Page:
Notes from RWA Nationals

August 4 2010

Battling the Sink Hole, Donald Maas, Twelve Steps to Intimacy and The Amazing Nora.Battling the Sink Hole, Donald Maas, Twelve Steps to Intimacy and The Amazing Nora.

I returned from the Romance Writers of America’s Thirtieth Annual Conference with a pocketful of business cards, a bag full of free books, a stomach full of chocolate, a notebook full of tips and quotes, a suitcase full of damp clothes and a page full of opening hooks.

Oh, and a heart full of hope that I can make my next story fast-paced, tight, exciting, funny, romantic and even more successful than my first published novel.

After I unloaded the suitcase and filled the washing machine, I sat down at my computer and was swallowed up by a sink hole.

Inside the muck surrounding me was a tiny voice. “You didn’t notice 2000 other people sitting in that giant ballroom listening to Nora Roberts?” the voice said. “You didn’t hear all those VERY CLEVER opening lines other people wrote in Leslie Wainger’s terrific presentation on great beginnings? You didn’t see ALL the REALLY TALENTED people marching in ranks to their Editor/Agent appointments?

“Do you actually imagine that you can write a better book than any of them?” Exercise beats back the voice. Rereading my reviews boosts the ego. Reading my notes from the conference helps too, along with sharing some of them on this blog.

Master of Craft

Every time I hear Donald Maas speak, I have at least one ‘AHA!’ moment. It happened again at the first workshop I attended. On the topic of using our own experiences to build a good story with realistic characters, Maas asked “What great injustice makes you furious? Use that. What does your character really, really want? Give her the opposite. Name six things that only your heroine notices.” I began making notes about the heroine in my new manuscript and missed the rest of that session.

Twelve Steps that Have Nothing to Do with AA

Because I heard Linda Howard speak last year, I was determined not to miss her this year. I am still chuckling at the tale of her brother and sister-in-law who each had to have surgery on a vital appendage (a leg, hip or foot) and got the idea they should travel around the neighborhood via a tractor pulling a wagon. Their neighborhood is hilly, very hilly. Linda’s description of the consequences of that outing made me laugh so hard I cried.

Though sprinkled with humor, Linda’s lecture on the Twelve Steps of Intimacy proved to be more academic. Linda outlined the role of sex in the development of a “pair bond.” She began by explaining the evolution of human anatomy and the importance to our species of protecting the helpless human infant. She went on to detail the actual steps (beginning with that “old feeling”) that bring one man and one woman together.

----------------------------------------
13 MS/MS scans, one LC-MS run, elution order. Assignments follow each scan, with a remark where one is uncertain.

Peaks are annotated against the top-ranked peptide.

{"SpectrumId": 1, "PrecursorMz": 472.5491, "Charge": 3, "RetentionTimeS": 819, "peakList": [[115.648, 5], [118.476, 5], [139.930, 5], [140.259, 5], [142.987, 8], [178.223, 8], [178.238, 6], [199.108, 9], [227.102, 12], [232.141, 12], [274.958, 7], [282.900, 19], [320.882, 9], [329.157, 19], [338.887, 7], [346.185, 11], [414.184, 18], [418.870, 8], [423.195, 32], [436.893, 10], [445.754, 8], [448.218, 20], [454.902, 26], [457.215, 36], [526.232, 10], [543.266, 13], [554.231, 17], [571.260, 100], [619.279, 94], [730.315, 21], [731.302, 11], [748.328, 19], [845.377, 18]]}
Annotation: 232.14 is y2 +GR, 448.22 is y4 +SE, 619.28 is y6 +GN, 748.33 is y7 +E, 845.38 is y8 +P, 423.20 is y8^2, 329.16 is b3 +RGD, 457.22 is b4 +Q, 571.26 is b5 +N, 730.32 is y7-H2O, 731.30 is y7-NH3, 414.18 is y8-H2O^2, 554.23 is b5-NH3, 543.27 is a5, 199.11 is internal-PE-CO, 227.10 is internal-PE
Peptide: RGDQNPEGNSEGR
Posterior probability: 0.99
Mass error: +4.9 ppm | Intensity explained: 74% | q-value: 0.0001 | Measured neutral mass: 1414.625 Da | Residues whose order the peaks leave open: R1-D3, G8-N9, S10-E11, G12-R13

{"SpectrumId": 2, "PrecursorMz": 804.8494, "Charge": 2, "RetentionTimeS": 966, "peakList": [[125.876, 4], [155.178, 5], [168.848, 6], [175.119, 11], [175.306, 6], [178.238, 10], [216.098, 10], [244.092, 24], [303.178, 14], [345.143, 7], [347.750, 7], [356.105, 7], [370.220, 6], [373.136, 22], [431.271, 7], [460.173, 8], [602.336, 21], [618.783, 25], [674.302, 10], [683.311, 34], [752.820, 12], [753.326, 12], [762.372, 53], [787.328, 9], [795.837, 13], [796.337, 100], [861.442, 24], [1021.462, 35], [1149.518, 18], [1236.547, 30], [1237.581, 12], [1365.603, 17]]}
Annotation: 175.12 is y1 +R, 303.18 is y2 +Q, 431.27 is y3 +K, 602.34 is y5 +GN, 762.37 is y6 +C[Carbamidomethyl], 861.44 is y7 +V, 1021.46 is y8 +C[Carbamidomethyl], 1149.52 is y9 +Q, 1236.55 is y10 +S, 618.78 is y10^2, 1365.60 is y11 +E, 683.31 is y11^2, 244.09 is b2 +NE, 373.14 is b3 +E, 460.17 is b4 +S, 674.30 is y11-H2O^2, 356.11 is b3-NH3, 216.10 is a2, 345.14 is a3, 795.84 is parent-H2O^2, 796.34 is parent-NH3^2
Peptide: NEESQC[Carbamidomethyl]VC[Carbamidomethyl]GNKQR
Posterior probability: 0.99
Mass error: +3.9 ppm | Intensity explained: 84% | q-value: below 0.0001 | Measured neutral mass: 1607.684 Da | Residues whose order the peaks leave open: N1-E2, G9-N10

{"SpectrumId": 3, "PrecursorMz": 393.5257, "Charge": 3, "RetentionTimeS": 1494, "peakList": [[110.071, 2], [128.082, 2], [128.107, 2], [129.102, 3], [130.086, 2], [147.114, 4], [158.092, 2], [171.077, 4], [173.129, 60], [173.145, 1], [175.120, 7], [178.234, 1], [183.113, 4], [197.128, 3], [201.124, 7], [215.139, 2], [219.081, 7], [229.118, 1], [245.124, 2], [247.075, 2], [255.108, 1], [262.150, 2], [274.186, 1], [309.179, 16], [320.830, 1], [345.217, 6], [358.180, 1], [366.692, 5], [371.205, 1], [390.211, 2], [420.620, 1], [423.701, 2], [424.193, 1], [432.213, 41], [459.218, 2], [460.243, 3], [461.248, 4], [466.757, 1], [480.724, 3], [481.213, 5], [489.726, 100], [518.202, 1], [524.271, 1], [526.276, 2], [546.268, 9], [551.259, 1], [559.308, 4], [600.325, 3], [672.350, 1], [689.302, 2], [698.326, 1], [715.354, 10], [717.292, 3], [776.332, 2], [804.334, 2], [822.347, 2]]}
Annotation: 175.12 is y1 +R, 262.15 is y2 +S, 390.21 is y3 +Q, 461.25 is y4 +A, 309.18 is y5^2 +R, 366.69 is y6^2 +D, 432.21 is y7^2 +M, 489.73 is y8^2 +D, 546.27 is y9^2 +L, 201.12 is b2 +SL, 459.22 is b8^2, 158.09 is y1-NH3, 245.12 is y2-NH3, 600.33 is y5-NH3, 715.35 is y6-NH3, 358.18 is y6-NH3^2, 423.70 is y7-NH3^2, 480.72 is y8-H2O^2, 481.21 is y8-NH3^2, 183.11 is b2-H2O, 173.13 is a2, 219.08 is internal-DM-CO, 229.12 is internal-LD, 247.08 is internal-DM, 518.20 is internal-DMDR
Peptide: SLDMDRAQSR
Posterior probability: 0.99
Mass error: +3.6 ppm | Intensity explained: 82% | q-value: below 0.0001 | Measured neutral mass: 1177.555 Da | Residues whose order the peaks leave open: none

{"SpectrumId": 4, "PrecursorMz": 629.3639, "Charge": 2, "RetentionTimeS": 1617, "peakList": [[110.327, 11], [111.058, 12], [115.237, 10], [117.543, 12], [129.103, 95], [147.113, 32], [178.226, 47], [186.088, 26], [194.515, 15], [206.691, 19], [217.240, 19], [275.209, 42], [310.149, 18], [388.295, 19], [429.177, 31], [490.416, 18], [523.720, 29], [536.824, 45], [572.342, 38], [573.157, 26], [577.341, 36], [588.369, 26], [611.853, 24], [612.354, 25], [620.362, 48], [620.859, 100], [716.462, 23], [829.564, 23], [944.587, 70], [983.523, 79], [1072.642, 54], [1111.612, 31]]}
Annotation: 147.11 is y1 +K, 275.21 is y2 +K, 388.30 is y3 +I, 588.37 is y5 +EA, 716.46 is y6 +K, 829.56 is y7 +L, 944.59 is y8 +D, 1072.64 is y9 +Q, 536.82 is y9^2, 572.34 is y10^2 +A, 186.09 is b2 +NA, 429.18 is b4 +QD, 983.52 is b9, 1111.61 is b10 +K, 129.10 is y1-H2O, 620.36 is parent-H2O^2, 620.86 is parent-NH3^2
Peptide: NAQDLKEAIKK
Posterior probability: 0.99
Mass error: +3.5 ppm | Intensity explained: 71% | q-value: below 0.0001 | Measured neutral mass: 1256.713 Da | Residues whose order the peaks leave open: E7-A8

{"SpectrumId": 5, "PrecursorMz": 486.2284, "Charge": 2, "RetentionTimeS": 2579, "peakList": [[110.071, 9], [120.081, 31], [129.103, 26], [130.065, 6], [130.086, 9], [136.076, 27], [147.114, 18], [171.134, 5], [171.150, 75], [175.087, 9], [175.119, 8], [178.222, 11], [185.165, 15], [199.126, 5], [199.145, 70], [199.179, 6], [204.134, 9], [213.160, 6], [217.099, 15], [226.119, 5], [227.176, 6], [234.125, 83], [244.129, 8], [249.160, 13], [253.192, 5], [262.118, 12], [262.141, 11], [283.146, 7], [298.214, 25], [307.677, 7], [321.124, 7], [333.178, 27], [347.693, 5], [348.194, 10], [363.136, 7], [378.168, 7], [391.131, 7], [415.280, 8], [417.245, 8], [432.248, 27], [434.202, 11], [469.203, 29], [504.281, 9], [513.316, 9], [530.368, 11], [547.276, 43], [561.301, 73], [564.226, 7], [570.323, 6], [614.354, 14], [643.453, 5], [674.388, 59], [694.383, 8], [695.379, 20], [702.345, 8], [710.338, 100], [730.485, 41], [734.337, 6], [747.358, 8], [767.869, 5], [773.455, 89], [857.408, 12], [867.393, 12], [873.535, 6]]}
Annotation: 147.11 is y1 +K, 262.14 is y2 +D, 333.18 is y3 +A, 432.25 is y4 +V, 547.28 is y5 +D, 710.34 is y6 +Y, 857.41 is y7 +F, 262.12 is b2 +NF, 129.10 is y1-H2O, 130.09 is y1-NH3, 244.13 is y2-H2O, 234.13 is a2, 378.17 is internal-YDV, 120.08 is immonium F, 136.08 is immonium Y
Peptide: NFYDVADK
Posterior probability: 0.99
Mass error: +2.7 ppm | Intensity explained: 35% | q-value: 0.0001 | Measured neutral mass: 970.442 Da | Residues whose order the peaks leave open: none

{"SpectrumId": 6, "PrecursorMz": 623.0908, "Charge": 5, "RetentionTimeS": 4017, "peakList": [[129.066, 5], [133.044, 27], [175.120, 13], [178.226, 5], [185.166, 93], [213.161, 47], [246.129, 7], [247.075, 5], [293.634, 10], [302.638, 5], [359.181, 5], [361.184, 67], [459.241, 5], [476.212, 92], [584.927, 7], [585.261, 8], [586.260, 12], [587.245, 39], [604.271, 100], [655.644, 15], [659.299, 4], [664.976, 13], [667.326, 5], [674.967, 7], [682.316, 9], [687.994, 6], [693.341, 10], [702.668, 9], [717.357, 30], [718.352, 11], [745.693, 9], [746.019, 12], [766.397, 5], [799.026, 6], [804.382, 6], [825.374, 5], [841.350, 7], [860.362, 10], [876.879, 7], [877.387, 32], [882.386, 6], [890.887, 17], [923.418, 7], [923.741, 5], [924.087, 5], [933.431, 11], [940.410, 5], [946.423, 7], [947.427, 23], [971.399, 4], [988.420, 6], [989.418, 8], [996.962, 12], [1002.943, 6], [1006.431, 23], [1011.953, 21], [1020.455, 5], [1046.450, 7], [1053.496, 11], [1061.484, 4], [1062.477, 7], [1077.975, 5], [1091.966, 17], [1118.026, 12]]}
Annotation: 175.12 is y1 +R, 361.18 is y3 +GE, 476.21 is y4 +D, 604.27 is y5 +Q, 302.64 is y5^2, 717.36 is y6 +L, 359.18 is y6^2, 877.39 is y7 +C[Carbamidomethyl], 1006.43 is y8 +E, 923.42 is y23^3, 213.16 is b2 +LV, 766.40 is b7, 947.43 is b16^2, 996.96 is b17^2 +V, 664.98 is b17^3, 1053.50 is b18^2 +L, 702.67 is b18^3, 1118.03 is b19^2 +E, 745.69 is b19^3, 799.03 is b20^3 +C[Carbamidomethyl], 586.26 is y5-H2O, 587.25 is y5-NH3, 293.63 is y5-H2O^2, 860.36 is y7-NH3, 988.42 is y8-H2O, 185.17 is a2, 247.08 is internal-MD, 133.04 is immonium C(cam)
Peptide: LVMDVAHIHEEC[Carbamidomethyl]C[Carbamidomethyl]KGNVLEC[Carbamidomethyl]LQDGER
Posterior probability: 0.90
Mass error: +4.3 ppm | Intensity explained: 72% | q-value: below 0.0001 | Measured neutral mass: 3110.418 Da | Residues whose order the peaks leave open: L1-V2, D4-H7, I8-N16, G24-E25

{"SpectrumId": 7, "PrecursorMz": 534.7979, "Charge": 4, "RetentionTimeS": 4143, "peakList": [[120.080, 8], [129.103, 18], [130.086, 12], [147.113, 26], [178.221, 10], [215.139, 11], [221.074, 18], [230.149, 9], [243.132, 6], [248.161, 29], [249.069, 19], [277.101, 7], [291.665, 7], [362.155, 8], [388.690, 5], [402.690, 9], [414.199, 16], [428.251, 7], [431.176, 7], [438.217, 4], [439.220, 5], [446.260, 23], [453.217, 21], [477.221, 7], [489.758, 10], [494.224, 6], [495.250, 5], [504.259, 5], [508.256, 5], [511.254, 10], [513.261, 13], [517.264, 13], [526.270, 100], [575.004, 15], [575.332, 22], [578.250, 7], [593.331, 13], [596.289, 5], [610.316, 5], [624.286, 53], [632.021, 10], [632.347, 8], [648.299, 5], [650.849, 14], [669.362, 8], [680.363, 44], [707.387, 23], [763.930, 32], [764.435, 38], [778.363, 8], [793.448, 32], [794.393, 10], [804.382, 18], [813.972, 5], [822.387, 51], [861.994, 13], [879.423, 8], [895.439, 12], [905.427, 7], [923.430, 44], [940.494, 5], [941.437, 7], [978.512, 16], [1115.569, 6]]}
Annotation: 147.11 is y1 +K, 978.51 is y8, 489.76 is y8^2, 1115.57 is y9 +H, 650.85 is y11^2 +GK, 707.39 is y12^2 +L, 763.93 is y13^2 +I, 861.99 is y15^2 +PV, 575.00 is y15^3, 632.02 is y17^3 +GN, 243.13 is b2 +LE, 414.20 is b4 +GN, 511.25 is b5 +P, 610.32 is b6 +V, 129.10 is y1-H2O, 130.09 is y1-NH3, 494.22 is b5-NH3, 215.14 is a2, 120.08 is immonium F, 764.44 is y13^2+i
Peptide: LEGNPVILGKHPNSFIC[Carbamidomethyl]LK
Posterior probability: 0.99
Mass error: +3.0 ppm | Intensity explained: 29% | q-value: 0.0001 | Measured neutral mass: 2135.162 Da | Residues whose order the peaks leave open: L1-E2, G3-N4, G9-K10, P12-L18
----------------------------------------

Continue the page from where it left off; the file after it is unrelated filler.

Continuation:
It was fascinating. I will definitely use the information when I introduce my two protagonists. And maybe in real life too.

The Amazing Nora

The prolific and talented Nora Roberts joined RWA thirty years ago, the year the organization was born. Since then she has published 147 books. That is not a misprint. One hundred and forty-seven books.

She’s also very good at giving inspirational speeches. I can’t include some of her quotes in my G-rated blog, but I can tell this story: when Nora arrived to speak at a nursing home, one of the male residents was quite upset. It turned out he was expecting Oral Roberts, not Norah Roberts.

According to Ms. Roberts, now and then a few would-be authors tell her that it’s much harder to get published today than it was when she started--not exactly the sort of comment a woman like Norah would ignore. On her fingers she counted the hassles of carbon paper, typewriters and white-out, and, of course, snail mail—pre-computer-age factors that made a writer’s job a challenge.

“It’s always been hard to write good books,” Nora concluded. “Hard is what makes it special. Fighting through hard is what makes it fulfilling. Your book was rejected? Write another one. Nobody can put the words on the paper the way you can!” Sink hole whisperer, did you hear that?

PS This morning I finished one of the free books from the conference, The Perfect Poison, by Amanda Quick, also known as Jayne Ann Krentz and Jayne Castle. (BTW, Ms. Quick-Krentz-Castle gave a wonderful, inspirational and entertaining speech at the Awards Luncheon.)

I didn’t think I liked historical paranormals, but I was wrong! Oh, so wrong!